5 Things I’ve Learned from Music Together (So Far)

This Fall I signed Cora up for classes with Music Together.  Of course I’m learning a lot too.  And, as usual, I’m wondering how I can translate all that I am seeing, hearing, and doing in these classes into lessons for myself and my students in the field of visual art education.  Here are 5 things I’ve learned, or been reminded of, so far.

1. For-profit art education franchises need not be evil.
Based on my familiarity* with for-profit visual art education franchises, I was skeptical of Music Together.  Even though it came highly recommended by friends I respect on educational issues, I was concerned the class would feel superficial and contrived.  From the first session, however, I was convinced that this program was well-researched and delivered in an authentic manner.

All of which I will explicate further in my next few points. . .

2. Teacher enthusiasm for the subject she is teaching is a key ingredient to successful instruction.
As I wrote about the music teacher at my step-daughter’s school last week, being in the classroom with a teacher who demonstrates genuine, personal enthusiasm for what they are teaching permeates the learning space with an energy that is palpable and models a love for the discipline to students.  In our classes, Leigh plays her guitar and sings with passion.  She is 100% present throughout the entire 45 minutes of the class.  She dances during the free dance song with gratitude for those few minutes to move her body to the music with us.

Reggio Emilia credits a trifecta of teachers with student learning – parents, teachers, and classroom environments.  What the concrete block classroom where we meet in lacks in style, Leigh more than makes up for with her personality.

But a winning personality isn’t all it takes to make a great teacher. . .

3. Arts education advocacy demands parent education and involvement.
Leigh is not just a music educator, she is an advocate for music education.  She infuses each class with parent-directed commentary about what we are doing, why we are doing it, and how to extend the activities at home.  This is generally done at the beginning and end of class, as she strums her guitar, and at other relevant moments during the lesson.

I never feel I am being pandered to or spoonfed factoids.  So often Leigh’s advice comes at exactly the right moment, as if she is reading my mind.  Like the week she encouraged us to indulge the kids when they ask to hear the same song over and over and over and over again.  (More on this later).  Suddenly I felt like a Super Mom for listening to “Ram Sam Sam” 13 times in one car ride. And this teaching helped me practice patience the next time I found myself in the same situation.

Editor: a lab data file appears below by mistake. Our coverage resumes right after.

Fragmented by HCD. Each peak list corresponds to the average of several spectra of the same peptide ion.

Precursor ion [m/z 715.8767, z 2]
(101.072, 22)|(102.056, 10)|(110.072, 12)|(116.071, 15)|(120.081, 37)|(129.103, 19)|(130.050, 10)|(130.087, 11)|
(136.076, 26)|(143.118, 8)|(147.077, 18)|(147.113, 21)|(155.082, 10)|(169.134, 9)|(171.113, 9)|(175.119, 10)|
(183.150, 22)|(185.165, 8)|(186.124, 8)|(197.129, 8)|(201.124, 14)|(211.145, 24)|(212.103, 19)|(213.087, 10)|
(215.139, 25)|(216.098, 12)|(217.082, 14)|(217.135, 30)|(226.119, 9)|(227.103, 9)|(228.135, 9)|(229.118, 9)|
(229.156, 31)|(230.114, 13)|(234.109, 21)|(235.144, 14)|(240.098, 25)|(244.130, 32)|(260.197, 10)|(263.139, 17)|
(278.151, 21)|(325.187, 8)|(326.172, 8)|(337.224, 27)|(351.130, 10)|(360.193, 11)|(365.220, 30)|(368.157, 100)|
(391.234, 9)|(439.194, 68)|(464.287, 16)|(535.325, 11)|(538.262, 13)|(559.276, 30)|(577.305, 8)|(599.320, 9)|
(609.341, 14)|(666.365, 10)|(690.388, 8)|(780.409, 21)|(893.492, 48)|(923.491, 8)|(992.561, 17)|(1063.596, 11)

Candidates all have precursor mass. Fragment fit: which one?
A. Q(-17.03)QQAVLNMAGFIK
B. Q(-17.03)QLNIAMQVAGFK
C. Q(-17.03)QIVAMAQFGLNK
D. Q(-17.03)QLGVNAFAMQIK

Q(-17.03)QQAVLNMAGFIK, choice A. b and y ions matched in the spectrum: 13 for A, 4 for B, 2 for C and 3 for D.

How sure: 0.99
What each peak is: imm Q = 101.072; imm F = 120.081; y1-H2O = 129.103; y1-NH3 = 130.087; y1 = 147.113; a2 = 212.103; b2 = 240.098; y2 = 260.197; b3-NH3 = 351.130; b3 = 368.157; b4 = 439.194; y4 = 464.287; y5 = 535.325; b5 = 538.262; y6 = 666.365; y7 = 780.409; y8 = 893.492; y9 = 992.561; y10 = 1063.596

Unlike the storytimes at the library Cora and I attend, there are no side conversations between parents at Music Together.  We all sing.  We all play instruments.  We all move to the music.  Like today when we were in groups each making the sounds and enacting the play of different instruments – drums, trumpets, voices, and fiddles – as Leigh conducted us like an orchestra.  Our active involvement might be attributed in part to the fact that we are paying for the program, unlike at the library.  But I’m pretty confident that it is mostly because Leigh, and the literature from Music Together**, have convinced us that our participation is important to our children’s development.

Of course its easier to get involved when the content is engaging. . .

4. Introduce artistic exemplars that speak to learner on various levels.
I admit I was a bit nervous that the music in these classes would be lame and I would feel bored and irritated by it.  It seems so many programs with music for young children rely on the old standards – The Itsy Bitsy Spider, The Wheels on the Bus.  Thankfully, Music Together’s song collections come across as “research-based and artistically conceived and produced.”

Music Together employs nine song collections which they rotate, nationally, through 10-week class cycles.  In other words, this fall, all children enrolled in Music Together classes across the country are working with the Fiddle collection. Fiddle includes is a wide variety of musical genres – American folks soungs and international rhythms, most with lyrics but some without, most with instruments others acapella.  It is not hard to imagine how songs could be reused, following a spiral curriculum concept, to introduce basic concepts to younger children and more advanced concepts to older students.  I know I’m picking up different things from the music than Cora.